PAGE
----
Moral guidance from the Page 3 mob? Really?

Posted on July 12, 2023

When it comes to dating apps, I’m not qualified to comment. In my clunky dating days, you took a very deep breath and actually asked someone out – unsure about what that taking out really entailed. On occasion, liaisons were brokered by leering mates, pretending to be helpful but with the popcorn at the ready. Outcomes varied from shrugged indifference, through amused interest to occasional smiling acceptance. An exchange of body-part images from a polaroid camera was never considered to be a necessary part of the procedure.

Such ventures, particularly unsuccessful ones, might be seared into your memory, but nothing that occurred was digitally stored to be made available in the public domain. I know he lives and tries to love in an unrecognisably different world, but how that BBC presenter must long for that more analogue age. He has probably behaved unwisely, he may have acted unkindly and it is possible that his actions are criminal. As I write, nobody knows. Wherever the truth is, he’s found himself in the crosshairs of two big media beasts.

The BBC, in a show of overt transparency, ensures that it doesn’t shy away from reporting his potential misdemeanours. It is still properly raw from the dangerous and dithering incompetence that allowed it to harbour and venerate abusers. Competing news media revel in their discomfort. They clamour for this predatory beast to be publicly exposed. They are joined by a prominent BBC employee, irritated that, despite his insistence, his name recurs in the reporting of the story. Let’s be done with these pesky old procedures and legal protocols, they shriek. This man is an abusive monster. Let’s drag him into the street immediately.

And, just for clarity, the presenter may be all the things that The Sun newspaper hints at – and that the BBC fears. But he may not. What’s important is to try to find out – and to do so in a fair and thorough way. It is proper procedure in a well-ordered workplace for an employee accused of a serious misdemeanour to be suspended without prejudice pending a full investigation of potential wrongdoing. Such full investigations need to be thorough and conducted with rigour by knowledgeable, competent people. And to be done while maintaining the confidentiality that will protect all parties – and that may well include an accuser.

All of which must sound dull, pedestrian and obstructive to an impatiently prurient media clamouring for scandal – while sniggeringly claiming the moral high ground. In the race to the bottom, away from any notion of public service and accurate news coverage, these fusty old notions of procedure and propriety are all so much old-world nonsense. And who can blame humble news editors? If the Prime Minister of the land recently set the standard for adherence to rules and protocols, what’s a simple old newshound to do?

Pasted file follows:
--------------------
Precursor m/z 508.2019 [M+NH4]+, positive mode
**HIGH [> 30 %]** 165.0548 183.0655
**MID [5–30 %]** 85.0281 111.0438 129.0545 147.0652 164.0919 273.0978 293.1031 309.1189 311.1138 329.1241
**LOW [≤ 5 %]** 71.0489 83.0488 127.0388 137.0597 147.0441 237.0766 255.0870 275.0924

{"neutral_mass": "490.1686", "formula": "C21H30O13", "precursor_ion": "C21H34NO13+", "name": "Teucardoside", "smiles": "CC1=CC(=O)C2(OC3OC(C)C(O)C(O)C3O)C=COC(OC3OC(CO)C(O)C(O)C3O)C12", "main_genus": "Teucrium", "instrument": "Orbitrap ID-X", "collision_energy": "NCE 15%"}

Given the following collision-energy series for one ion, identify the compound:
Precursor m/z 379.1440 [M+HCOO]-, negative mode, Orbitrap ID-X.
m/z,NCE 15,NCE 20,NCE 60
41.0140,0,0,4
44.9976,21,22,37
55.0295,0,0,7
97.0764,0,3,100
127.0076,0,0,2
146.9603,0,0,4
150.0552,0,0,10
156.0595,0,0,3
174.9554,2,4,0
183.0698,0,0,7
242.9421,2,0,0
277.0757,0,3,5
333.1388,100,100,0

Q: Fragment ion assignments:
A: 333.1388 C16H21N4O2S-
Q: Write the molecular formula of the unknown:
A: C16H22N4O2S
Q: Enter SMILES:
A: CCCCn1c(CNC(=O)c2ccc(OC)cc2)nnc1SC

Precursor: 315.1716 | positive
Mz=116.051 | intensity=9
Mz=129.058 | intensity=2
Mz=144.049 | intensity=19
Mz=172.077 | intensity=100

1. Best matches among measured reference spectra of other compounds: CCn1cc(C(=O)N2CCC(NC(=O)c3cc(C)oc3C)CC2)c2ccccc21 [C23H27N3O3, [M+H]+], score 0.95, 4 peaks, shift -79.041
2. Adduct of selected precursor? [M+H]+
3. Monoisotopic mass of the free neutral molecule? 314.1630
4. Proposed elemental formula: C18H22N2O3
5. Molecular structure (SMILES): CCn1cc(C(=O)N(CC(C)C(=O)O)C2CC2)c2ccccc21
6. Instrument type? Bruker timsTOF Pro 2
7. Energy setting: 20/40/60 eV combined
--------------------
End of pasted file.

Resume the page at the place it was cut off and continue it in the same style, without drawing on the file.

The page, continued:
And it’s no surprise that it’s The Sun leading the charge in this moral crusade, this standard-bearing for decency. When it comes to historical child abuse, it has plenty of first-hand experience, what with topless teenagers being one of its principal features. What’s that you say? Different times, different mores? I think you’ll find that particular legal horse bolted some time ago.

Sitting like the spectre at the feast, beyond claims of one in five British Muslims supporting jihad, of prisoners living a life of flat-screen, iPhone luxury or of immigrants gorging on the Queen’s swans, is The Sun’s deep-seated deceitfulness. The paper’s moral compass was forever demagnetized with its litany of life-changing lies about Hillsborough. It’s sister paper, the now defunct News of the World, hacked the phones of murdered children and British soldiers. It’s a vile, revolting catalogue of dishonesty.

Our man at the BBC may well turn out to be a fool, a villain or a predator. Or maybe a mixture – or maybe none of the above. Whatever the situation, it may be as well for the braying media types to remind themselves that properly applied rules protect everyone. And, just for clarity, the next time I’m in need of any ethical guidance, I’ll probably swerve the paper that got teenage girls to get their tits out.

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